Human chorionic gonadotropin at parturition fails to consistently induce ovulation in sows

Roy N. Kirkwood, DVM, PhD; Steven C. Henry, DVM; Lisa M. Tokach, DVM; George R. Foxcroft, PhD

Complete article is available online.

PDF version is available online.

Objective: Two experiments were performed to examine 1) the efficacy of human chorionic gonadotropin (hCG) in inducing ovulation in sows shortly after farrowing, and 2) the effect of hCG treatment on sow reproductive performance (wean-to-estrous interval) after weaning.

Methods: For experiment one, 69 mixed-parity sows on two commercial units in Alberta received 1000 IU hCG at various intervals within 24 hours postfarrowing. Blood samples were obtained 7-10 days later to determine progesterone (P4) concentration as an indicator of ovulation. For experiment two, mixed-parity sows from a commercial unit in Kansas were assigned by parity to receive a vulval-mucosal injection of 1000 IU hCG (n=240), or no injection (control; n=152) within 24 hours after farrowing. Of the hCG-treated sows, 122 also received a vulval-mucosal injection of 250 µg cloprostenol (PGF) 14 days after farrowing. Pigs were weaned at 11 days of age and sows bred at their first observed estrus after weaning.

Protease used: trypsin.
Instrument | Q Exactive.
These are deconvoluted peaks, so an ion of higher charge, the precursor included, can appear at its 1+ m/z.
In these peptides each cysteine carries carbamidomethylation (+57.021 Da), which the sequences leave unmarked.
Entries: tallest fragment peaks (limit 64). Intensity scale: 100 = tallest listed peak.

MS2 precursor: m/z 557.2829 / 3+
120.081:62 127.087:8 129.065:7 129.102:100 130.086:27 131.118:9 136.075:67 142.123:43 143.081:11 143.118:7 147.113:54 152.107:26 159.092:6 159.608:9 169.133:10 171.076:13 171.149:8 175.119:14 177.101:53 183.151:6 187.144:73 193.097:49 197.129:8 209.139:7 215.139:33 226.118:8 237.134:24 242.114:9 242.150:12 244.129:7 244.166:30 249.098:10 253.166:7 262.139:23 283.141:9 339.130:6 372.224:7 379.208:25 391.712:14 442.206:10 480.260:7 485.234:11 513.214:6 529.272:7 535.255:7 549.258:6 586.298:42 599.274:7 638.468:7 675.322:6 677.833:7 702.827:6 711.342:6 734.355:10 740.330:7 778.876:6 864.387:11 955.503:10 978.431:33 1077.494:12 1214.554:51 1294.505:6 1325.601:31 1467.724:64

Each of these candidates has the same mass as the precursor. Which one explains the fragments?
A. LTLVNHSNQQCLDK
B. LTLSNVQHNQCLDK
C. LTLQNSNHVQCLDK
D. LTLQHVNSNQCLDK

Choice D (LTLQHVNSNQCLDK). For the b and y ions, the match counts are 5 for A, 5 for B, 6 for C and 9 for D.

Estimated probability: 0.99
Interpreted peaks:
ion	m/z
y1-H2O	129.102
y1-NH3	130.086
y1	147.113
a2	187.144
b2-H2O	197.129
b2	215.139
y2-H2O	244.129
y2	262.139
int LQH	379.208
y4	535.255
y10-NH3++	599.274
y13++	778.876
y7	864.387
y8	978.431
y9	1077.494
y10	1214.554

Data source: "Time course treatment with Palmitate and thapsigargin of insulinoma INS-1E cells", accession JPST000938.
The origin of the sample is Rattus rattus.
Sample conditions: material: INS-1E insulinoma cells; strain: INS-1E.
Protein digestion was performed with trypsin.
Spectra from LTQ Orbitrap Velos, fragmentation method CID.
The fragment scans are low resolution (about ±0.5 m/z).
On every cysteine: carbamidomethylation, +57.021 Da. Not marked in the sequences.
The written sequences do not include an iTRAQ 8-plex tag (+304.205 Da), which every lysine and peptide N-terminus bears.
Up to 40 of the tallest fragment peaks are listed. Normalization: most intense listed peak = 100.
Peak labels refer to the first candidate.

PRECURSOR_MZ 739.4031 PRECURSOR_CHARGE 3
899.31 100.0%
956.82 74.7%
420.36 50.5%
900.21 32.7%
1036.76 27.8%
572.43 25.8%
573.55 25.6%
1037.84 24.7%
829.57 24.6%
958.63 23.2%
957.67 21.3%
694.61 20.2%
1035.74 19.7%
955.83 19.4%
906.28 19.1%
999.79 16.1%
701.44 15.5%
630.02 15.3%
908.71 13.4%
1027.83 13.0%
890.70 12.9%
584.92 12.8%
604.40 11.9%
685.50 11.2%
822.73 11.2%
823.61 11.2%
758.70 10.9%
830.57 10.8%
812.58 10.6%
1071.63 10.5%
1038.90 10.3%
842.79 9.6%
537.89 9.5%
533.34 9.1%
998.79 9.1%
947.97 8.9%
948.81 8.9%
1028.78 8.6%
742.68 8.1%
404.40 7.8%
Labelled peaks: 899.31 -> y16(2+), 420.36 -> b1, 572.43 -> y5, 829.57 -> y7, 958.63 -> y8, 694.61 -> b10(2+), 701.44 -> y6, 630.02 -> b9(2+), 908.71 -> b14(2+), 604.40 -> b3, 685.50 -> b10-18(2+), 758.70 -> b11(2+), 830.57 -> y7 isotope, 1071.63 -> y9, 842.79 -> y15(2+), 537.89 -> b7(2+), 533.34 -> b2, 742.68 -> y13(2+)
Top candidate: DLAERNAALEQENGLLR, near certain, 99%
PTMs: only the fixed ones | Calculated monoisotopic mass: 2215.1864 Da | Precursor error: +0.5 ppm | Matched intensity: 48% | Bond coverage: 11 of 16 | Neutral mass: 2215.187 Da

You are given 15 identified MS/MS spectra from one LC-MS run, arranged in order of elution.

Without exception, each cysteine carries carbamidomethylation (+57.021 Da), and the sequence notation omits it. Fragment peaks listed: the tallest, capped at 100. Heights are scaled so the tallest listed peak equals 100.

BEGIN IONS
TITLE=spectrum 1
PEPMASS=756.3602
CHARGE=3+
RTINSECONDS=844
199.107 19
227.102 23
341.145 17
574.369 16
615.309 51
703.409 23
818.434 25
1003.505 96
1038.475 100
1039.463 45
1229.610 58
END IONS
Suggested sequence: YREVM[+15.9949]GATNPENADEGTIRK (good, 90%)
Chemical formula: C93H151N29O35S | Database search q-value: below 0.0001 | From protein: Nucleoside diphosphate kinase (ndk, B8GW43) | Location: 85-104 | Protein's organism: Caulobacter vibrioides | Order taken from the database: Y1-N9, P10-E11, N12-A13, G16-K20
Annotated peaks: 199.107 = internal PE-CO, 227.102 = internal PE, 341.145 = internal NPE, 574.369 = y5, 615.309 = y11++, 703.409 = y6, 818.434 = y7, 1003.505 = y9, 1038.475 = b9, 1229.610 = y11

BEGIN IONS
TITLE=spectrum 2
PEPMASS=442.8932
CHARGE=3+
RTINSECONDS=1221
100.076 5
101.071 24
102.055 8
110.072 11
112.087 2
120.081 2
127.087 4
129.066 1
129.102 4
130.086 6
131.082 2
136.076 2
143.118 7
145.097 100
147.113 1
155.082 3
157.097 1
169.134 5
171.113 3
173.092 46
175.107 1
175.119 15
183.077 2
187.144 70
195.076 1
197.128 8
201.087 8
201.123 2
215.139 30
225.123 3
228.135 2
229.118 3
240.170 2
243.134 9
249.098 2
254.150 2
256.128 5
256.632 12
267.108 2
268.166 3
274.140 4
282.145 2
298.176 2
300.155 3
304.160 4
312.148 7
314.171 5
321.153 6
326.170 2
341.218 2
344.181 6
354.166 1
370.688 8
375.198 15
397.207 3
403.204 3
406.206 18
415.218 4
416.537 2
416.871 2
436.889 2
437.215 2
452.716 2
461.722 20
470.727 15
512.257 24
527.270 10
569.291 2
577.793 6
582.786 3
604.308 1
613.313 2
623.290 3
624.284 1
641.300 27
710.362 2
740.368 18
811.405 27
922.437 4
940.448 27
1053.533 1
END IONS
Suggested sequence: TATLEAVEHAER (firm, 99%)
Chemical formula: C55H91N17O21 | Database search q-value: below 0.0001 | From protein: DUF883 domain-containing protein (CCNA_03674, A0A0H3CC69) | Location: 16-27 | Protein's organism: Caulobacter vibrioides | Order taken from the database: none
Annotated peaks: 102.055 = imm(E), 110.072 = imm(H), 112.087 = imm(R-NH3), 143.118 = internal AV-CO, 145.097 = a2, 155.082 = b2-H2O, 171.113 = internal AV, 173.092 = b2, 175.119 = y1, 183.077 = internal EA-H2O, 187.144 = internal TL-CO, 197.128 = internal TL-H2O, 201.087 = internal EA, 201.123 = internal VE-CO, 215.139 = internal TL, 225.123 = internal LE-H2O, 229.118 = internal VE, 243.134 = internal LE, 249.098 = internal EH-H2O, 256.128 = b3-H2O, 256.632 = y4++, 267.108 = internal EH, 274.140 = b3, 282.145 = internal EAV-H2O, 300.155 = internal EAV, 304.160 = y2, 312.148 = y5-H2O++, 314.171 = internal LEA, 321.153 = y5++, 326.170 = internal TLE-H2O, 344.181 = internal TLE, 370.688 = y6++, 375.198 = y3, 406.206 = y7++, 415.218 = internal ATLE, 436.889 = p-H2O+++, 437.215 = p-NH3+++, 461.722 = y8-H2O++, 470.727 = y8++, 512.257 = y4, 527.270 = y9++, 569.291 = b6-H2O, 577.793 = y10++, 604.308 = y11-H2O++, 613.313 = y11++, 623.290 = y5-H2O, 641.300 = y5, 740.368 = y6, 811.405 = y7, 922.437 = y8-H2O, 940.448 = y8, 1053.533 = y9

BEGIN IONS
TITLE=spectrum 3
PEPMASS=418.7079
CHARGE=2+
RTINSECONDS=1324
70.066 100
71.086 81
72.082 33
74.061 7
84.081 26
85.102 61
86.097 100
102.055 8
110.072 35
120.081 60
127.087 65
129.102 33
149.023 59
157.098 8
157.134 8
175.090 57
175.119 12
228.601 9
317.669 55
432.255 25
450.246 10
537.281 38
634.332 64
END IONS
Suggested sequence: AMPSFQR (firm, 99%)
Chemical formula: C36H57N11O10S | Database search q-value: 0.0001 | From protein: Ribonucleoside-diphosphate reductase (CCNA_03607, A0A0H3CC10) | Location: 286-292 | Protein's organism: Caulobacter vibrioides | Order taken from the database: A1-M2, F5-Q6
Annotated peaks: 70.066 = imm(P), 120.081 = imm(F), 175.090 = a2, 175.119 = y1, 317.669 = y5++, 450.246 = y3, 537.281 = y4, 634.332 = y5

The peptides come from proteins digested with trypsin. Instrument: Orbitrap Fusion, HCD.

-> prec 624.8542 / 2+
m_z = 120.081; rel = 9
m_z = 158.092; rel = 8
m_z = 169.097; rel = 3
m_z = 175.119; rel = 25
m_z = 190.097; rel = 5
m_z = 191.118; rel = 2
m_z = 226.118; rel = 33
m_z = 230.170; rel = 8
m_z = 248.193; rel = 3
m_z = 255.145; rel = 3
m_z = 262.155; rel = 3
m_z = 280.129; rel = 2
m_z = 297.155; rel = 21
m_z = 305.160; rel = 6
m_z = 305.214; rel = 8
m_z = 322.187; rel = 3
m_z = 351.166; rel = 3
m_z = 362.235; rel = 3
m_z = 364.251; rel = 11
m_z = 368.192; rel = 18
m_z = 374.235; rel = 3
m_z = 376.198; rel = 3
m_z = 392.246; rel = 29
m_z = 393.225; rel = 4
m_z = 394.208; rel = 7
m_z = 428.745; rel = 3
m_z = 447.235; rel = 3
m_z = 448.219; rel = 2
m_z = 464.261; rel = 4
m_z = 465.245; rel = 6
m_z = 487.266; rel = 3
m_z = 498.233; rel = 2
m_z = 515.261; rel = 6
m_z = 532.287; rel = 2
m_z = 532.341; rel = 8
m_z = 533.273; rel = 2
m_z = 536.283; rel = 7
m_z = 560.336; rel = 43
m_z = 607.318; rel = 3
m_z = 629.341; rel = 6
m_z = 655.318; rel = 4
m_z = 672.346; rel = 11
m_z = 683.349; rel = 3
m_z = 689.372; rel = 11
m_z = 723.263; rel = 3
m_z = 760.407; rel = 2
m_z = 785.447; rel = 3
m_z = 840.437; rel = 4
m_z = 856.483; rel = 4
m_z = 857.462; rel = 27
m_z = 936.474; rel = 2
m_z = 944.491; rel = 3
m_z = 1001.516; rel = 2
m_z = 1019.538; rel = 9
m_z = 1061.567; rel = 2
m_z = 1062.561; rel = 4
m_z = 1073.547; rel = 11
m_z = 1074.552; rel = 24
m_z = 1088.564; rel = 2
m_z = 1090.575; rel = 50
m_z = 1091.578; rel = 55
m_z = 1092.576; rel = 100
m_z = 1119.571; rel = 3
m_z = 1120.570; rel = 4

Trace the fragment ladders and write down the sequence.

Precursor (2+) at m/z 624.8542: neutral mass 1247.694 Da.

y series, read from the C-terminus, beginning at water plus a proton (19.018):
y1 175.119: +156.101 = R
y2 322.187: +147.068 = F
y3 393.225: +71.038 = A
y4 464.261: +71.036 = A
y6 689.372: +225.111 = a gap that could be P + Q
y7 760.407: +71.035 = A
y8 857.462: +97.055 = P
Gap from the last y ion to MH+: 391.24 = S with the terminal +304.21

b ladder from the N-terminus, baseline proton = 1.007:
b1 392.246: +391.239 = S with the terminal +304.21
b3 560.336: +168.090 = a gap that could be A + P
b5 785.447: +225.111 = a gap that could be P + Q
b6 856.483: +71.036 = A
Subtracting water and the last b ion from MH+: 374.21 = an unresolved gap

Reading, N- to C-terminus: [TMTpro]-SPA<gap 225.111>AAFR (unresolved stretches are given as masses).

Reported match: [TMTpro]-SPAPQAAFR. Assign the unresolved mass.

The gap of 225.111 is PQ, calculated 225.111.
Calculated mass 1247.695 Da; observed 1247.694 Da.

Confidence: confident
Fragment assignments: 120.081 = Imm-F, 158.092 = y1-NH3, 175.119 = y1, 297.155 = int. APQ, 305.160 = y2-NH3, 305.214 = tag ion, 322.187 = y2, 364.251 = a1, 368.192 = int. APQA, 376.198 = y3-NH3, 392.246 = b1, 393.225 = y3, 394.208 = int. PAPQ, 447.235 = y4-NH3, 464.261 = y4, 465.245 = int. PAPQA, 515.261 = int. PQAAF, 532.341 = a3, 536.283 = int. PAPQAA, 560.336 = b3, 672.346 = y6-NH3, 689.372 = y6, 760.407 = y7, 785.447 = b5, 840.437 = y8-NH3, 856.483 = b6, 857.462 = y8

Results: For experiment one, no more than 41% of sows that received a hCG injection ovulated as indicated by plasma P4 concentrations of more than 4 ng per mL. For experiment two, hCG- and hCG+PGF-treated sows had longer (P<.001) farrow-to-estrous intervals. The distribution of these intervals was biphasic. However, subsequent litter sizes did not differ among treatment groups.

Implications: These results demonstrate that the ability to induce ovulation in farrowed sows with hCG is too unpredictable to be of commercial value.

Keywords: ovulation, human chorionic gonadotropin, cloprostenol

RIS citationCite as: Kirkwood RN, Henry SC, Tokach LM, et al. Human chorionic gonadotropin at parturition fails to consistently induce ovulation in sows. J Swine Health Prod 1999;7(2):69-71.

Search the AASV web site for pages with similar keywords.